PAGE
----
Code:Realize ~Guardian of Rebirth~ is the story of a young woman, Cardia Beckford, who is left alone in a mansion by her father. He tells her she cannot leave and that she must never know love because she is a monster. Her touch is a corrosive poison that melts anything she comes into contact with save the specially designed sheets and clothing her father crafted for her. One day, her father is supposed to come back for her, but before that happens, Queen Victoria’s soldiers arrive to take her away.
She’s stolen from them by none other than master thief Arsène Lupin, who brings her into his gang of friends who are hunting for Cardia’s father, legendary scientist Isaac Beckford. Cardia decides to join them rather than go back to the mansion, so she can learn more about herself, the strange gem embedded in her body in place of a heart, and to find her father.
Code:Realize is set in an alternate Victorian England, powered by steam-driven technology, and Lupin’s group is composed of literary figures who supposedly lived in that time period. So Cardia ends up rubbing shoulders with Victor Frankenstein, Count Saint-Germain, and Impey Barbicane. (I had to look up Impey, who apparently is from a Jules Verne novel From the Earth to the Moon.) Abraham van Helsing joins them shortly afterward.
The show also features other literary cameos such as Captain Nemo and Herlock Sholmes (the “getting around copyright” adversary of Arsene Lupin), making it fun to watch for period fans, as long as one doesn’t expect too much historical accuracy. Even Queen Victoria herself has a sizeable role.
Cardia’s father isn’t just the greatest inventor in the history of Britain, he’s also suspected of being behind a terrorist plot, and a mysterious organization known as Twilight is after Cardia, led by none other than a boy claiming to be her brother.
Though her companions get some time in the limelight, the anime keeps the story focused around Cardia, her discovery of Isaac’s true plans, her budding sense of self, and her growing trust and affection towards Lupin. All this happens in a steampunk world full of cars, trains, airship races, government conspiracies, and mad alchemy. But even though the story is imaginative, it doesn’t quite come to life, and I think it’s due to the series’ struggle with its roots.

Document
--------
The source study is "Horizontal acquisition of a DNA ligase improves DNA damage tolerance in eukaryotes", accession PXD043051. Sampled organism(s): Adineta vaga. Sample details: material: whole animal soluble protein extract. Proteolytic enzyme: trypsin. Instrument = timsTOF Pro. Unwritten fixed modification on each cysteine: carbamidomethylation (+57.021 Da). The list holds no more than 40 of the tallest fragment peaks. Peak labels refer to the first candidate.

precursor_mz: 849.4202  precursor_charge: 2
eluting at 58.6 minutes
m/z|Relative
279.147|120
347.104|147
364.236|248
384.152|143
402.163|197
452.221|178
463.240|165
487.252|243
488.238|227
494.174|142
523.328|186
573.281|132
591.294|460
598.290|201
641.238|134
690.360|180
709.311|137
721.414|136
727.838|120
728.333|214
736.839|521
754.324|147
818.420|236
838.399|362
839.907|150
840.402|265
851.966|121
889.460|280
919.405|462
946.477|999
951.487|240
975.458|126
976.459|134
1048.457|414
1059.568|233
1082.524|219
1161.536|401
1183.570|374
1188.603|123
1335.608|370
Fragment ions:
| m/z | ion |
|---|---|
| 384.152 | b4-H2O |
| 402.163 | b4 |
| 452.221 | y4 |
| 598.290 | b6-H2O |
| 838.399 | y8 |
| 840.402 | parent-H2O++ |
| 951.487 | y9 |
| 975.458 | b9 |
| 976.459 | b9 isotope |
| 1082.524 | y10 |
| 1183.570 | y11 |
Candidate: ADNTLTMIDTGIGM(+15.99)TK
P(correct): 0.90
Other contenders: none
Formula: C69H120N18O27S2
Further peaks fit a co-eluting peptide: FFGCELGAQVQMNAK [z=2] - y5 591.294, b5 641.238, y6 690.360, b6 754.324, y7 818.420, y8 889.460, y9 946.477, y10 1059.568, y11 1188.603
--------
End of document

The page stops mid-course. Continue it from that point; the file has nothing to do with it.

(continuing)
Code:Realize is based on an otome visual novel, so in the source material the player is Cardia and she pursues a romance with one of the men, so all five are young, single, and good-looking irrespective of how old they should be at this point in history.
It’s a really good otome, where the rest of the story is just as engaging as the romance, making an anime adaptation an excellent chance to pull in a crossover audience. Unfortunately the anime doesn’t go for that and positions itself as a more traditional reverse harem show where one girl is surrounded by a group of guys who all like her, rather than a badass group of friends who are trying to help one of their own (which is closer how it feels in the game, ironically enough).
It might be due to the run time constraints, but a lot of the banter between the different men is missing in the anime, making them seem more like work partners rather than true companions. This flattens their characterization and makes their strongest bond through Cardia rather than each other, which doesn’t feel convincing when most of them don’t get enough time to fall in love with her either.